Buyer's Guide - FAQ's

All Residential Real Estate’s step-by-step guide to the buying process


Making An Offer

It is best if you have pre-approval on your home loan before you start negotiating a price on a property. Pre-approval provides an excellent guide to how much you can afford to spend, so you know how high you can go with your offers. This gives you a better chance of securing the property you want. Most lenders offer home loan pre-approval which usually lasts three months. Where finance is required, all purchases are subject to formal approval of finance.
You can provide an offer to our sales agent verbally or in writing. We submit all offers in writing to the owner of the property, and then negotiate with you on their behalf.
Your offer should be credible, given the property market at the time. Don’t forget that you will be competing with other buyers, so to ensure that you have the best chance of buying the property, make an offer that is as close to the asking price as possible.
Every property that is sold has a contract for sale. This sets out any terms and conditions that form part of the sale. It includes items such as property inclusions and exclusions, terms of settlement, deposit due and any other particulars of the property.
Inclusions are items that come with the purchase of the property when you buy it. For example - fixed floor coverings, blinds or light fittings. Exclusions are items that don’t come with the purchase of the property. Examples include a dishwasher or gas heater.
In most cases the deposit required is 10% of the purchase price. You pay the deposit when contracts are exchanged, and it is held in the All Residential Real Estate Trust Account until settlement when it is transferred to the vendor's nominated account.
A real estate agency trust account is not allowed to earn any interest. Sometimes a solicitor will instruct our agency to pay the deposit into an interest bearing account until settlement takes place.
Yes, you need a solicitor or conveyancer as they will look after the legal aspects of purchasing a property.


Signing & Exchanging Contracts

By signing your copy of the contract for sale to purchase the property, you are simply indicating your interest in buying the property. So the property will still be on the market. Once the contracts have exchanged, the property will then be off the market. Under current legislation, the best way to secure a property is to exchange contracts as quickly as possible.
Though not a legal requirement, many purchasers find it beneficial to have their solicitor look over the contract.
Yes. Once we have two identical signed contracts, one signed by yourself, and one signed by the vendor, we can then exchange the contracts.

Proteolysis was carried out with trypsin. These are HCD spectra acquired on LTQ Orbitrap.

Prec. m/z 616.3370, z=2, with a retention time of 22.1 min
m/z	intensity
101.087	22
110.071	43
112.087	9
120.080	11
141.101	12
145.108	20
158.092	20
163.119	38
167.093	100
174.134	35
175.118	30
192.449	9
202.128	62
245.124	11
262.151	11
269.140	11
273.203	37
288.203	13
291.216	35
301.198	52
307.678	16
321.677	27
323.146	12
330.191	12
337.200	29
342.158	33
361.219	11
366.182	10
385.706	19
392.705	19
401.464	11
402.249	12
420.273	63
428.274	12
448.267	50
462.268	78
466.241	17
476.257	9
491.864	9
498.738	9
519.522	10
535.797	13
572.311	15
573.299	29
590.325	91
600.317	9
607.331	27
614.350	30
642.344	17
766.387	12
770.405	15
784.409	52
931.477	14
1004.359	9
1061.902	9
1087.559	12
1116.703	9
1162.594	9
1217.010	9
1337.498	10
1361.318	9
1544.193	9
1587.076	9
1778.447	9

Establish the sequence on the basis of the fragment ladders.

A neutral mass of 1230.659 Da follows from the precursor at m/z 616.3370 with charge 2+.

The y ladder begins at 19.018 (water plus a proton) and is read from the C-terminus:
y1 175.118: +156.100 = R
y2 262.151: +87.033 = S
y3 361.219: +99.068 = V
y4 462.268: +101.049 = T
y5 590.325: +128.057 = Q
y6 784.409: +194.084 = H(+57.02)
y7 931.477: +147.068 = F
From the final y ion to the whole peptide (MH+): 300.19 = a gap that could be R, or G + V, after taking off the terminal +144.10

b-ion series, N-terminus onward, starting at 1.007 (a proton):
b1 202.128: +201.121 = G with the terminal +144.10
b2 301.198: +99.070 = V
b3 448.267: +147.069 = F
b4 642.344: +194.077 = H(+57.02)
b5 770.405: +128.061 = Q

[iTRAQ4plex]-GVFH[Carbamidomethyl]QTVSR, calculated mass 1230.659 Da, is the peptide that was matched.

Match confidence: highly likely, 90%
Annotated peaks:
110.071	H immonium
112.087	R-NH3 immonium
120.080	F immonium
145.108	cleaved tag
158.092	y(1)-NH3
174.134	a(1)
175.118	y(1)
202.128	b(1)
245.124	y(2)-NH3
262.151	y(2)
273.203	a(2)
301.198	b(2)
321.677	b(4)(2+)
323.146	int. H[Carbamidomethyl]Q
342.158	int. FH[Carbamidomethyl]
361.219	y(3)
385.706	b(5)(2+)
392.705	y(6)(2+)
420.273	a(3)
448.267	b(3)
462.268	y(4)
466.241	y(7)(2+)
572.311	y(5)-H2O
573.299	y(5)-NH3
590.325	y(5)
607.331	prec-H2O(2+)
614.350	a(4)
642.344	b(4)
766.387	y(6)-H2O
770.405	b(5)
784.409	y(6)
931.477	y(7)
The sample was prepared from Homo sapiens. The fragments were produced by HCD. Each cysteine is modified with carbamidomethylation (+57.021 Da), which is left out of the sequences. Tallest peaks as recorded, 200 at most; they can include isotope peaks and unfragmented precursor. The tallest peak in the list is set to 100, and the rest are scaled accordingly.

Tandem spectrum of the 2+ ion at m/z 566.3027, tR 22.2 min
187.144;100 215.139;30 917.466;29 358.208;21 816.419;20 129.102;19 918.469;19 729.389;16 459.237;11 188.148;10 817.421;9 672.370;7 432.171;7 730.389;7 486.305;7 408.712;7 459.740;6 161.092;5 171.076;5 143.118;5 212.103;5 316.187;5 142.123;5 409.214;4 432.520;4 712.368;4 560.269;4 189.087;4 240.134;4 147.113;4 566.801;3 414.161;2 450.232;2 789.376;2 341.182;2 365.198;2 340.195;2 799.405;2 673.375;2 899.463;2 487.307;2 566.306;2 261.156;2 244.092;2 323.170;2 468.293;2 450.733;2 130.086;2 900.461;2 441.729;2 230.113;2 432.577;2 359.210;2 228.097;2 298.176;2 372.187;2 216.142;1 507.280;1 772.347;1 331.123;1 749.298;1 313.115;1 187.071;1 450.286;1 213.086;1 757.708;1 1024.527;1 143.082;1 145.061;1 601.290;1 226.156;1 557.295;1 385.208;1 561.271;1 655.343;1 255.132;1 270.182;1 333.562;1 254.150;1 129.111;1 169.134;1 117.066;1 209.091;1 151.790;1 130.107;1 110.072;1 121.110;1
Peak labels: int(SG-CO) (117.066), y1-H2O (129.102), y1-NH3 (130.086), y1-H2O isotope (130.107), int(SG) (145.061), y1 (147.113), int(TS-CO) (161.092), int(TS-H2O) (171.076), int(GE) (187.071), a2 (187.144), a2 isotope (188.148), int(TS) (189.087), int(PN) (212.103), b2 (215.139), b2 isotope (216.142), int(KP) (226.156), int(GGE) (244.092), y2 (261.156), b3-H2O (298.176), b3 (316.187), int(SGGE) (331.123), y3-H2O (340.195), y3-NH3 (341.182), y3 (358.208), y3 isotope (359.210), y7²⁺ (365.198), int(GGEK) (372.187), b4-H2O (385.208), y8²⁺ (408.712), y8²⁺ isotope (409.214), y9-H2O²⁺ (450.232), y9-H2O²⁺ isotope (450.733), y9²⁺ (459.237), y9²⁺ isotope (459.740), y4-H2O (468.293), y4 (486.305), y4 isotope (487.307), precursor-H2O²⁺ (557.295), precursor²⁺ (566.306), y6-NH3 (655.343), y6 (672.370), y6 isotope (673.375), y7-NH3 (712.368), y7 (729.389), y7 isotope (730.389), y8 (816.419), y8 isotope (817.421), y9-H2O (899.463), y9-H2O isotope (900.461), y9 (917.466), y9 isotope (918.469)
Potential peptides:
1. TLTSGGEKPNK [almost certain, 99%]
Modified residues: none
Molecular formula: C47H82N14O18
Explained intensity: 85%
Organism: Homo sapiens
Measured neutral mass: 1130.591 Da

There are two identical copies of the contract - one for the purchaser and one for the vendor. An agreed price is negotiated between the vendor and the purchaser. This means that both parties agree on the sale price and what is in the contract. Both the vendor and the purchaser then each sign a copy of the contract. Once the deposit has been paid, the contracts are then dated and exchanged, so each party’s solicitor is given a copy of the signed contract. The vendor’s solicitor receives the purchasers signed copy, and the purchaser’s solicitor receives the vendors signed copy. Once the contracts are exchanged, both parties become legally bound by the terms of the contract.


Cooling-Off Period

A cooling-off period entitles the purchaser to withdraw from the property purchase within 5 business day after the contracts are exchanged. If the purchaser does not wish to continue with the purchase, a written notice called a ‘Rescission Notice’ must be provided, and the purchaser will forfeit 0.25% of the purchase price from the deposit paid. This 0.25% goes to the vendor.
A cooling-off period comes in effect immediately after the exchange of contracts. The 5 business days start on the next business day after the date of exchange. Public holidays and weekends are excluded.
The exchange becomes unconditional, and the contract becomes legally binding for both parties, after 5pm on the last day of the cooling-off period. If the purchaser does not change their mind during the cooling-off period, then plans can be made for settlement.
There is no cooling-off period with an auction, so the sale becomes unconditional as soon as contracts are exchanged on auction day.
The deposit is usually paid in two parts. The initial deposit 0.25% of the purchase price and then the balance of the deposit (usually 10% of the purchase price less the initial 0.25% deposit already paid) is payable prior to 5pm when the cooling-off period expires.


Section 66W Certificate- Exchange

A Section 66W is a certificate which is signed by the purchaser’s solicitor or conveyancer, which waives a purchaser’s right to the cooling-off period. It is usually requested by a vendor when they want a quick settlement or a firm sale.